CANNES — In 2015, it's much easier to tell which company produced an animated movie as opposed to who directed it.  That’s a tad disheartening considering how much energy the studios behind these films exert trying to nudge their directors into the spotlight.

For instance, you can immediately tell a Pixar film by its character design and a story that almost always has a life message it wants to tell (which you can predictably see a mile away, for better or worse). Walt Disney Animation has soared in recent years by blissfully keeping the movie musical alive or finding the heartstrings in action-packed adventures. DreamWorks Animation films skew toward broad, interactive 3D animation that overshadows their peers and a sense of humor that can often appeal more to adults than kids (at times). LAIKA’s gorgeous stop-motion work has the quirky, dark corner completely covered.

The artists at Universal’s Illumination Entertainment have made a name for themselves with a slightly Euro-skewed character design (makes sense as they are based in France) and physical comedy that translates in any language. Notably, the latter has often been the biggest trademark of 20th Century Fox’s partner Blue Sky (which makes sense as Illumination's founder started off there), although their films always tend to feature the least inspired scripts of the bunch. As for Sony Animation? Well, they’ve been all over the quality scale.

That’s what makes the individuality of Mark Osborne’s independently produced “The Little Prince” so impressive.

Osborne, best known for helming "Kung Fu Panda" at DreamWorks, has collaborated with screenwriters Irena Brignull and Bob Persichetti to bring Antoine de Saint-Exupéry’s classic novel to the big screen, and it was no easy task. The author's original work is too short and slightly abstract for a straight adaptation, so Osborne and his colleagues have fashioned a different, modern-day story around it.  

Our heroine is simply known as The Little Girl (Mackenie Foy), a, um, young girl who is doing everything possible to follow the life plan her mother (Rachel McAdams) has literally mapped out for her. It’s magnificently displayed on a wall filled with magnetic pegs. When they move to a new neighborhood to further that plan, The Little Girl becomes friends with an old eccentric known as The Aviator (Jeff Bridges) across the street. The Aviator introduces her to the story of The Little Prince (the one from the book) as an adventure he experienced earlier in his life. It appears that The Prince has been left on a planet in the sky and The Aviator has spent years trying to construct a plane to rescue him.

Unlike the rest of the film that has been rendered in what is now “traditional” 3D animation, the Prince’s story has been animated with stop-motion figures, mostly made of paper. It’s a striking and beautiful choice that immediately feels as though it’s bringing Saint-Exupéry’s original artwork to life. It would have been nice to have more of it, but if you’re going to find a way to integrate the spirit of the book into a contemporary film, this is a more than satisfactory solution.

Eventually, The Little Girl discovers that the Prince’s universe of stars has been co-opted by both the inherently bad Business Man (Albert Brooks) and The Conceited Man (Ricky Gervais). And, trust, our heroine is going to do everything she can to free The Little Prince from their star-less universe.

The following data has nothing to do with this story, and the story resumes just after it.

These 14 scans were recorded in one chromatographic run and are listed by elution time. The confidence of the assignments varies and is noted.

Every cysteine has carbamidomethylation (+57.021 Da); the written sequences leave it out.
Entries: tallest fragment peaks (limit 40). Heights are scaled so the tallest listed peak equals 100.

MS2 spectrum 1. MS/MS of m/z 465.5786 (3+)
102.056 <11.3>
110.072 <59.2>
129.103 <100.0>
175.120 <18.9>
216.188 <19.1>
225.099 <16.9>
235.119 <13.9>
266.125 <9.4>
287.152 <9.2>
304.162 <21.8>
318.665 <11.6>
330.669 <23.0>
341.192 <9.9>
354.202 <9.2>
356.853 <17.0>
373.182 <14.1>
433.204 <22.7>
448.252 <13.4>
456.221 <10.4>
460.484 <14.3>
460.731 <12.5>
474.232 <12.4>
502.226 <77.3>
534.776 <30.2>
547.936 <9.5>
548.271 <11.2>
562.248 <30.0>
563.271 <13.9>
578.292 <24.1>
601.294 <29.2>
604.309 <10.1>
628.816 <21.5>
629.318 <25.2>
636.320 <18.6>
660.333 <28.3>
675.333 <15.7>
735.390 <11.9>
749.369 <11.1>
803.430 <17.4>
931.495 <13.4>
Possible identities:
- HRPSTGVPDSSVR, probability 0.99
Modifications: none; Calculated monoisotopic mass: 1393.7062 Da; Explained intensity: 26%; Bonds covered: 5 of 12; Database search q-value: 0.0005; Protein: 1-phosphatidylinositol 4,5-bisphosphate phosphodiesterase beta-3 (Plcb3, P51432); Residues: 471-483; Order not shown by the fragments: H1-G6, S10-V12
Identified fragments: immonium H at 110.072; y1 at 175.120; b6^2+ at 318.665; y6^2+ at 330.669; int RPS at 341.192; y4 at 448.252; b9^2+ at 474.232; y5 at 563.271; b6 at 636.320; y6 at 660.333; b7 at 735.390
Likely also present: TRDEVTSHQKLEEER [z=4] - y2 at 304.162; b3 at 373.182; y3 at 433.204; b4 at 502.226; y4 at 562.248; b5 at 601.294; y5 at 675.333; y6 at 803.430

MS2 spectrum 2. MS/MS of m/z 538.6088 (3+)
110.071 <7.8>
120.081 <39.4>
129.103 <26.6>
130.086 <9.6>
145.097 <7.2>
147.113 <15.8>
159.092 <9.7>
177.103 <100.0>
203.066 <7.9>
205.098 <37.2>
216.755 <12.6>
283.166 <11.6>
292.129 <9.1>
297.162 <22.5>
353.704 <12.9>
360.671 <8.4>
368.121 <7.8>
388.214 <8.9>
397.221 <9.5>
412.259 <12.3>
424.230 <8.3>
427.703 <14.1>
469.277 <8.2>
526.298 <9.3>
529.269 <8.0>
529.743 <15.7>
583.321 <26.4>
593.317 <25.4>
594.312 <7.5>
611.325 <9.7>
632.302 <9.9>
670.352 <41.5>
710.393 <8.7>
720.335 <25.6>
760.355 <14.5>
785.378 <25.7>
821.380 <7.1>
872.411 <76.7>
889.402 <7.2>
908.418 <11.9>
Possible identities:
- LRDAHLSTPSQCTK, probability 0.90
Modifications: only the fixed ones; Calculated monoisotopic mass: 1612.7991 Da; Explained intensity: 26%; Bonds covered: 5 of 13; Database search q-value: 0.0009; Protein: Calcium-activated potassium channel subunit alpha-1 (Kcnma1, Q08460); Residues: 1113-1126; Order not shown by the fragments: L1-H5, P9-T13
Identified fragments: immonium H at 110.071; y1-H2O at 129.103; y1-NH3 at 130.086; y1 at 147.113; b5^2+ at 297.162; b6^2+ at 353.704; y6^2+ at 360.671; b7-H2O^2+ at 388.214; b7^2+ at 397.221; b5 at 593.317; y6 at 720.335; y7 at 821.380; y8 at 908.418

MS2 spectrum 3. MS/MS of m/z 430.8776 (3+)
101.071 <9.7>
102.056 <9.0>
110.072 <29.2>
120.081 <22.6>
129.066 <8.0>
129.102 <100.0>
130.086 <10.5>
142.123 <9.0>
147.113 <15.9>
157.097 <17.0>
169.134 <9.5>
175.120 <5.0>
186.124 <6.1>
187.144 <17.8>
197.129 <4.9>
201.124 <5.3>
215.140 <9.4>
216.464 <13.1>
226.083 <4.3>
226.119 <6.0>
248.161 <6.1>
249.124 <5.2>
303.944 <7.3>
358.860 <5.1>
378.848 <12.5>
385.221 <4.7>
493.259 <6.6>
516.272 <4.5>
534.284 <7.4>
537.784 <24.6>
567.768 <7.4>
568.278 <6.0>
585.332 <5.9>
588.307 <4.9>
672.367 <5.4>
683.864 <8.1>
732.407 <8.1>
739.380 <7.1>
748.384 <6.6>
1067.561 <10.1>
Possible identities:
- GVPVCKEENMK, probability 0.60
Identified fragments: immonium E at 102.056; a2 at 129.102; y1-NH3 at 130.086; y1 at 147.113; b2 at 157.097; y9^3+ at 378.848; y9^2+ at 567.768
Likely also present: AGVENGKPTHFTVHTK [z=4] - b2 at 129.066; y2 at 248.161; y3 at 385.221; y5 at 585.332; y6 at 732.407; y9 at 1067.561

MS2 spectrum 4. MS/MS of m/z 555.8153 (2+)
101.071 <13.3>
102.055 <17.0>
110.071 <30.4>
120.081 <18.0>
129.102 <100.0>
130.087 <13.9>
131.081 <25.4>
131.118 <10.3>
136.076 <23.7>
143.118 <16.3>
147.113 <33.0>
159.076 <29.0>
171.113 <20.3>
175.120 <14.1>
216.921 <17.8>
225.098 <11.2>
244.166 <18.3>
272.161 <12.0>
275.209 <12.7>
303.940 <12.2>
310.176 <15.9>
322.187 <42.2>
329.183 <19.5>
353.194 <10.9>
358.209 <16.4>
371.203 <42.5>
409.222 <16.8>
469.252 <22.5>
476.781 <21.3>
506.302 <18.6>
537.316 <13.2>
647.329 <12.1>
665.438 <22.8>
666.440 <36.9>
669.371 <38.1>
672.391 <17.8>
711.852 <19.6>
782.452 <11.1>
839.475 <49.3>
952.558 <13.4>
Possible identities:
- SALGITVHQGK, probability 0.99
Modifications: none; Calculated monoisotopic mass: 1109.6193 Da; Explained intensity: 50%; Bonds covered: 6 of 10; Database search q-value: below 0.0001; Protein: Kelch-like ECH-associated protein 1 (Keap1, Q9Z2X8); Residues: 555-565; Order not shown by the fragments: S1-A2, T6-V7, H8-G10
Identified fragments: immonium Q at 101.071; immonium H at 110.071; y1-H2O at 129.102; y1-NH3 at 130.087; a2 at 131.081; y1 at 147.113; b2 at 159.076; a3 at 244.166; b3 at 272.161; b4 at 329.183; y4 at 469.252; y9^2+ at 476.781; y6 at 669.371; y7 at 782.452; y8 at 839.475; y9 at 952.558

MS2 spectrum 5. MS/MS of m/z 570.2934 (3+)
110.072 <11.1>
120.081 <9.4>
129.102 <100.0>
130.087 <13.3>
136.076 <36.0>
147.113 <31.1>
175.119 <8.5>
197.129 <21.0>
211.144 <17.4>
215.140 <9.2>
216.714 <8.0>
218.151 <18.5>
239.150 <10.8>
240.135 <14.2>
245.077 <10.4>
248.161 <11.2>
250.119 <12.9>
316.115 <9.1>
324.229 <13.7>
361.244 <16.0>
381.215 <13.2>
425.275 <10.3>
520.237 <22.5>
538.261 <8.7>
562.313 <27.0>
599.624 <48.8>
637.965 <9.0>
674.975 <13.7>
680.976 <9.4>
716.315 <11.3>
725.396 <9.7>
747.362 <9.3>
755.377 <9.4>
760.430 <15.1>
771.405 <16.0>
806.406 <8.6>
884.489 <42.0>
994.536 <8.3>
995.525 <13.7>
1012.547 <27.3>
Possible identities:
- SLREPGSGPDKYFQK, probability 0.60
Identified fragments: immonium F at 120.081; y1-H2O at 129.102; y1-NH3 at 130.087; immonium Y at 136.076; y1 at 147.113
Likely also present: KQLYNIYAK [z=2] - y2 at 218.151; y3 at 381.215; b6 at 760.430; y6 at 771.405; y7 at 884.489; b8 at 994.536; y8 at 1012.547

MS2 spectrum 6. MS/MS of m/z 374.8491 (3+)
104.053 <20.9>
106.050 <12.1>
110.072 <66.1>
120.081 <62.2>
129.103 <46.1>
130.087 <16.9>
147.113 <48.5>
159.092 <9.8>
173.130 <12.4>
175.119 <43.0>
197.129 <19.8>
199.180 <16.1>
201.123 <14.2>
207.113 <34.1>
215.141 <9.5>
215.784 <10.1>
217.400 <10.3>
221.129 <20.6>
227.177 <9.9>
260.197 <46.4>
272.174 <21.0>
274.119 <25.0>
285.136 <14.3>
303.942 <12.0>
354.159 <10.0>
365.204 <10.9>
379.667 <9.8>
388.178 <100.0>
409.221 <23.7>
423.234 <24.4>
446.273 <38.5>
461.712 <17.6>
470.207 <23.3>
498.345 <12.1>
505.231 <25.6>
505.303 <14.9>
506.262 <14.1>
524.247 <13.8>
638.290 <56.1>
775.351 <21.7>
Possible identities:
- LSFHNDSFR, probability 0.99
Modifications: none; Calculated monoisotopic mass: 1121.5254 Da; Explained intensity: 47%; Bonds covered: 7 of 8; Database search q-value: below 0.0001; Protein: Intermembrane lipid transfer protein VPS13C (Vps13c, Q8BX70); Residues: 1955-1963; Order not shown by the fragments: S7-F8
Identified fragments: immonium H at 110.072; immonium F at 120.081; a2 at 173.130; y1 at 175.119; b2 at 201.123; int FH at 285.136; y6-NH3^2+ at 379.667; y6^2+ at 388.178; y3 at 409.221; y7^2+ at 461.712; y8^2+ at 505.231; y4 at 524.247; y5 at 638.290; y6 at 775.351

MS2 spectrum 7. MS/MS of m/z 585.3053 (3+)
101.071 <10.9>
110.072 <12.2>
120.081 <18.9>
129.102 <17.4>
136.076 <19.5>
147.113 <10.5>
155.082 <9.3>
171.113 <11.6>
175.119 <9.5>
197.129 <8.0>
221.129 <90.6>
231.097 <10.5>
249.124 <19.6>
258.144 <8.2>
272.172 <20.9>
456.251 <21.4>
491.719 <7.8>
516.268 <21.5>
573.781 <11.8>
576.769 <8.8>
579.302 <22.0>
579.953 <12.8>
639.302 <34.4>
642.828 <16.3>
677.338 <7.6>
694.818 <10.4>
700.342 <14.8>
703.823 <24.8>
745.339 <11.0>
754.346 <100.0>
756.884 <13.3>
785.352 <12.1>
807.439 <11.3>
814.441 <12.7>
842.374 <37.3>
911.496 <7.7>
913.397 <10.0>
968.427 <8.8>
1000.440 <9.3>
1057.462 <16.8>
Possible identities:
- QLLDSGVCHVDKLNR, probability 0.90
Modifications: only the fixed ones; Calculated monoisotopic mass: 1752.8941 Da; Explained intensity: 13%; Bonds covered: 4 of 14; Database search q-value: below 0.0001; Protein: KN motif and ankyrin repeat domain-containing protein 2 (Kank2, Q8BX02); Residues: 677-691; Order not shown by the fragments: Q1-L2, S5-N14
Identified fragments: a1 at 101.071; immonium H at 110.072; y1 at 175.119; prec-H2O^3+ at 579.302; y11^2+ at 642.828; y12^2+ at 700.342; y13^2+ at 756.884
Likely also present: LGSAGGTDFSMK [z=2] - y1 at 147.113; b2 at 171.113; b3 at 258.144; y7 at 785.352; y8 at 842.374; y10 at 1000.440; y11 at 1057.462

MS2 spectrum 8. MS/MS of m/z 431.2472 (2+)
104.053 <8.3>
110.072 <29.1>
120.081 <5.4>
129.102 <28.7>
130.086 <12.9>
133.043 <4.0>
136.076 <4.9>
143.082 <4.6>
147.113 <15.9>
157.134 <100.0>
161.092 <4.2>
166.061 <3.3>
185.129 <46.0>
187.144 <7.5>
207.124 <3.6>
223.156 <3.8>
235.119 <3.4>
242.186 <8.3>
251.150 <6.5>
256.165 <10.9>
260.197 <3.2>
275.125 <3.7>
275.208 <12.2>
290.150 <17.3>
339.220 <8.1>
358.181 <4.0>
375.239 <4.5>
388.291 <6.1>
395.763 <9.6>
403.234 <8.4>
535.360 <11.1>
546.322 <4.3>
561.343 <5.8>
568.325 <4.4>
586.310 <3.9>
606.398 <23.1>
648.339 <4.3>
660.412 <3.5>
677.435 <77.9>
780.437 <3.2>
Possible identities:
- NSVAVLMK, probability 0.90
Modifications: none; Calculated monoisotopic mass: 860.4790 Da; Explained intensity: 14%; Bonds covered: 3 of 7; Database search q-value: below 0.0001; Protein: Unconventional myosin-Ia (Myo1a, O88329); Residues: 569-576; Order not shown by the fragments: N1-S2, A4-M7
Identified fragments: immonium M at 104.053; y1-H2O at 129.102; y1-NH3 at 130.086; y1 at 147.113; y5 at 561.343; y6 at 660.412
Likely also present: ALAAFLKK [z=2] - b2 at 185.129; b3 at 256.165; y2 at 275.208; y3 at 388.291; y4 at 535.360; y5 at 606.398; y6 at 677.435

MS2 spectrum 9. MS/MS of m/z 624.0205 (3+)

As the film progresses, Osborne walks a fine line on whether The Little Girl’s adventure to save the Prince is real or not. In the end, it doesn’t matter in the context of her story arc, but there is something refreshing about the fact that the movie doesn’t make it so obvious. Frankly, it’s hard to imagine the picture making it through a traditional studio testing process without the audience being told one way or another.

While there are many genre-specific tropes used to make the story appeal to younger viewers, there is also something about the patience Osborne has for a scene to play out that immediately recalls Brad Bird’s “The Iron Giant” and, to a lesser extent, Gore Verbinski’s “Rango.” There is a faith that the story and characters will keep the audience engaged, even if there isn’t a bright and shiny thing to distract them in a every single scene. Granted, Osborne and his animators have fashioned a top-notch-rendered “real” world for the characters to interact with, and the figure design is just enough of a Franco- and American-skewing mix to make you question what studio actually produced it. But in a business where so much feature animation seemingly has to come from a pre-established entity to gain any notoriety in the public eye, the result is more refreshing than you might expect.

While some of the voice performers such as James Franco (The Fox), Marion Cotillard (The Rose) and Benicio Del Toro (The Serpent) barely have anything to say, Foy, McAdams, Gervais and Brooks are top notch. Unfortunately, Bridges might have been a bit too on-the-nose for The Aviator and his performance here feels just a tad too kooky. An unrecognizable Paul Rudd throws out some welcome Stanley Tucci attitude as a not-so-impressed school administrator, though.

The film also features a memorable score by Hans Zimmer and Richard Harvey that includes beautiful vocals by Camille Dalmais.

“The Little Prince” will open in France on July 29. Paramount Pictures has not set a U.S. release date at this time.

With over a decade of experience in the movie industry, Ellwood survived working for two major studios and has written for Variety, MSN and the LA Times. A co-founder of HitFix, Ellwood spends his time relaxing hitting 3’s on the basketball court and following his beloved Clippers.